For the first time since 2007, Israel will begin importing agricultural produce from the Gaza Strip, acceding to ultra-Orthodox demands to supply goods manufactured outside the Jewish State during the shmita, or sabbatical year.
Religious groups in Israel follow a strict interpretation of the tradition, which involves a biblical prohibition against tilling the land and cultivating crops every seventh year.
Over the course of this shmita year, the principle suppliers of fruits and vegetables for ultra-Orthodox Israelis have been neighboring Jordan and the West Bank. But due to increased demand, authorities began searching for other options to satiate ultra-Orthodox requirements — and because of its proximity to Israel, the Palestinian coastal enclave was seen as a natural choice.
Under the move, brokered between the Civil Administration, the Israeli governing body that functions in the West Bank, and the Palestinian Authority, Israel will at first import tomatoes and eggplants before moving on to other fruits and vegetables.
Revenues for Gaza’s farmers are expected to stand at NIS 3,000 ($751) per metric ton.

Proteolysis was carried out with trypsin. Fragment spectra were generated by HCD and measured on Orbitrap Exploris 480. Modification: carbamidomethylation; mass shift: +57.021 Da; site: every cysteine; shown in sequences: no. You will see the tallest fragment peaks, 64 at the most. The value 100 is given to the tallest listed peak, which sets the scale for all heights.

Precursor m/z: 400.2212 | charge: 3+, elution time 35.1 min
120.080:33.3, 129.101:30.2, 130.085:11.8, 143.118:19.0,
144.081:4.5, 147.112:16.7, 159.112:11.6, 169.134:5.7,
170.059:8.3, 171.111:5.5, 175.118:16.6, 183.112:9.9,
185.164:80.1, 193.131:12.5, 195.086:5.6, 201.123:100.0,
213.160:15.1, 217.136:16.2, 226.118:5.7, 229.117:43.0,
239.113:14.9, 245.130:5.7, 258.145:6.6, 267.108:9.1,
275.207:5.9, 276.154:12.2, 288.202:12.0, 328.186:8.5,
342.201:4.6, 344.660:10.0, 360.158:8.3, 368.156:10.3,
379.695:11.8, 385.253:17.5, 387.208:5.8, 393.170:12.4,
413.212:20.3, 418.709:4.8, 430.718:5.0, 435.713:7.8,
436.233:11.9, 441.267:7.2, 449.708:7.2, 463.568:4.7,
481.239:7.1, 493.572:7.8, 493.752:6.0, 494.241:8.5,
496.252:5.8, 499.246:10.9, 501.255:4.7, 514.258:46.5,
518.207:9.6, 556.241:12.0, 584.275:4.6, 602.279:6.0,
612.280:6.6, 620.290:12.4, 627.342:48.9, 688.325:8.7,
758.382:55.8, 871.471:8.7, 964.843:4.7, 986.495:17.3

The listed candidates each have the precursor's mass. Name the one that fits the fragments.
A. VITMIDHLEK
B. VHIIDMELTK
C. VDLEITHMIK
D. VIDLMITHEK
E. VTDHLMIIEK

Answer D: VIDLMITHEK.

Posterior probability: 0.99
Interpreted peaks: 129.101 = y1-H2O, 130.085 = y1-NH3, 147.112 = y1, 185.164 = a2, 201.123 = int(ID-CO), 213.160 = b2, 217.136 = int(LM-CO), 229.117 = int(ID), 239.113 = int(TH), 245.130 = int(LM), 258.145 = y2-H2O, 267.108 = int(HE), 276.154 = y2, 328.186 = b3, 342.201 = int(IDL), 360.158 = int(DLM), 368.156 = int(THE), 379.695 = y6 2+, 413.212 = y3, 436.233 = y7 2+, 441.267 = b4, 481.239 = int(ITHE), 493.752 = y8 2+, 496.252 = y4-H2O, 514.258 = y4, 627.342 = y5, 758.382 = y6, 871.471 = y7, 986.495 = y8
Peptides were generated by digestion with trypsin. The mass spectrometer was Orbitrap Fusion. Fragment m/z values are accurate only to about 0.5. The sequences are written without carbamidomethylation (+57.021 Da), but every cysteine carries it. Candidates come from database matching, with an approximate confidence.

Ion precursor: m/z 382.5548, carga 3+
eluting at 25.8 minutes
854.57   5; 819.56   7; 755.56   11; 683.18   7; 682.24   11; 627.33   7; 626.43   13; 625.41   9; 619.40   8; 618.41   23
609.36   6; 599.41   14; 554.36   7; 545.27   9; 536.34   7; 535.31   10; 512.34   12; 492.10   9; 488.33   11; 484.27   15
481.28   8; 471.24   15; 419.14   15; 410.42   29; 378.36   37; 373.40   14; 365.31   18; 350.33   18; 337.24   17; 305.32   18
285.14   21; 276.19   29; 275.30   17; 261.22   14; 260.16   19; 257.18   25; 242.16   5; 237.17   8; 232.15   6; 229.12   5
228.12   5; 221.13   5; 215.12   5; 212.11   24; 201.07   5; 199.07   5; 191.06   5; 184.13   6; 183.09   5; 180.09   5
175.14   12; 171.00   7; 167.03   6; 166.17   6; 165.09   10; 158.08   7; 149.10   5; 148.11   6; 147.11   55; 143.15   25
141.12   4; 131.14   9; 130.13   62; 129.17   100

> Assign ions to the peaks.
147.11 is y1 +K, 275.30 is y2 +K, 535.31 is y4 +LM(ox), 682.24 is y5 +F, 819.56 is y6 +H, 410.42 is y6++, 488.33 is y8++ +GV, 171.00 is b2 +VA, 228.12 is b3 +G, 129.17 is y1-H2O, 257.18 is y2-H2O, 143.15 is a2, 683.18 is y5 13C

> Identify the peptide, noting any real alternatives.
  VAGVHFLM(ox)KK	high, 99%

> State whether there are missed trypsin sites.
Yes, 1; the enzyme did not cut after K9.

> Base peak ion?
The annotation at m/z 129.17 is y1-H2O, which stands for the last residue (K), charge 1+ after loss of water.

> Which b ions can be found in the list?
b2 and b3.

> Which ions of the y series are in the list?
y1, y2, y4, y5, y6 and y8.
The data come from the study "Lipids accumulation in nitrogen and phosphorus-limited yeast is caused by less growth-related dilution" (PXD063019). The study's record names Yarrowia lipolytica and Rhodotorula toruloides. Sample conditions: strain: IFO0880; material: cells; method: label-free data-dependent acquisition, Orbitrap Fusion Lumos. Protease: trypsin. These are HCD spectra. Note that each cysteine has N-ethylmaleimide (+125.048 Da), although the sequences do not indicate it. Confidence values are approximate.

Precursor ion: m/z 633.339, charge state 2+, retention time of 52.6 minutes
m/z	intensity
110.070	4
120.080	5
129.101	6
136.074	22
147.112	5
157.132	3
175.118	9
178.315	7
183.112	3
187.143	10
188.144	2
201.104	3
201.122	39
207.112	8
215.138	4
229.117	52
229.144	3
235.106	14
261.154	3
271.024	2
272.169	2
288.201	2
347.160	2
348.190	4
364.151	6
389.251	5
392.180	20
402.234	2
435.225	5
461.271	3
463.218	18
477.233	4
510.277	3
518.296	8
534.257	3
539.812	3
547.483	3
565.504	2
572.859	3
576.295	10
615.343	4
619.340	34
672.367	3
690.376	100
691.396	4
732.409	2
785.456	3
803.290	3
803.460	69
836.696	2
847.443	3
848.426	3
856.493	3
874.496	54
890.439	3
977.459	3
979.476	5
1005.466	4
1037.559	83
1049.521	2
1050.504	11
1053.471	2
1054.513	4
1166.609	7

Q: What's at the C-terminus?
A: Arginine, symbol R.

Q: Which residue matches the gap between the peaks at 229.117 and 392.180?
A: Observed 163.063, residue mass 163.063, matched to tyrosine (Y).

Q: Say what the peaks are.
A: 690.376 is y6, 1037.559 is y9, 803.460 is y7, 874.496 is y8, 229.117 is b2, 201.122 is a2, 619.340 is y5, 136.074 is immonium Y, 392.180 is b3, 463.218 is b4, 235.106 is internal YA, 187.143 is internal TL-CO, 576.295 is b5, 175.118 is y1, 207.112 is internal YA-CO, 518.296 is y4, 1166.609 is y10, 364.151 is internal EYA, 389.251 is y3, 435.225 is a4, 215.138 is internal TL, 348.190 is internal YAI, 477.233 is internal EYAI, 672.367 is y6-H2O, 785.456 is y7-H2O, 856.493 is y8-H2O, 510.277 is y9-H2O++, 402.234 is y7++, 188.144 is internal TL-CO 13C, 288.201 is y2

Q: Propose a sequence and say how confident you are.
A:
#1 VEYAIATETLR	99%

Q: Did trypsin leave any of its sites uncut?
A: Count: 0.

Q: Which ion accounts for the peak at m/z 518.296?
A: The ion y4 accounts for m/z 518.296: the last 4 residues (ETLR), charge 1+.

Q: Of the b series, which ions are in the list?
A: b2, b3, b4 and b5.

Israel’s agricultural consumption is estimated at 1.2 million metric tons per year, of which the ultra-Orthodox community consumes roughly 10 percent.
Maj. Gen. Yoav Mordechai, the IDF’s coordinator of government activities in the territories, said that the move would assist in the rehabilitation of the Gaza Strip and help bolster its beleaguered economy.
“These steps are intended to support the Palestinian population in Gaza, while differentiating from the Hamas terrorist entity which delays Gaza’s reconstruction and exploits its resources,” Mordechai told the NRG news site.
“The import of agricultural goods into Israel [from the Strip] will be done under heavy surveillance with stringent security measures,” he said.
The shmita year’s mandate to let the land lie fallow is relevant only to Jewish-owned tracts in Israel, and the issue was dormant until Zionist pioneers began farming the land in the late 19th century.
In 1889, shortly after the first wave of Jewish immigration to Israel, Rabbi Isaac Elhanan Spektor of Kovno issued a religious ruling allowing Jews in Israel to sell their land to a non-Jew for the duration of the sabbatical year, while retaining the right to work it and reap the fruits of the land.
Some ultra-Orthodox sects however, believe the ruling does not apply to subsequent sabbatical years.
Times of Israel staff contributed to this report.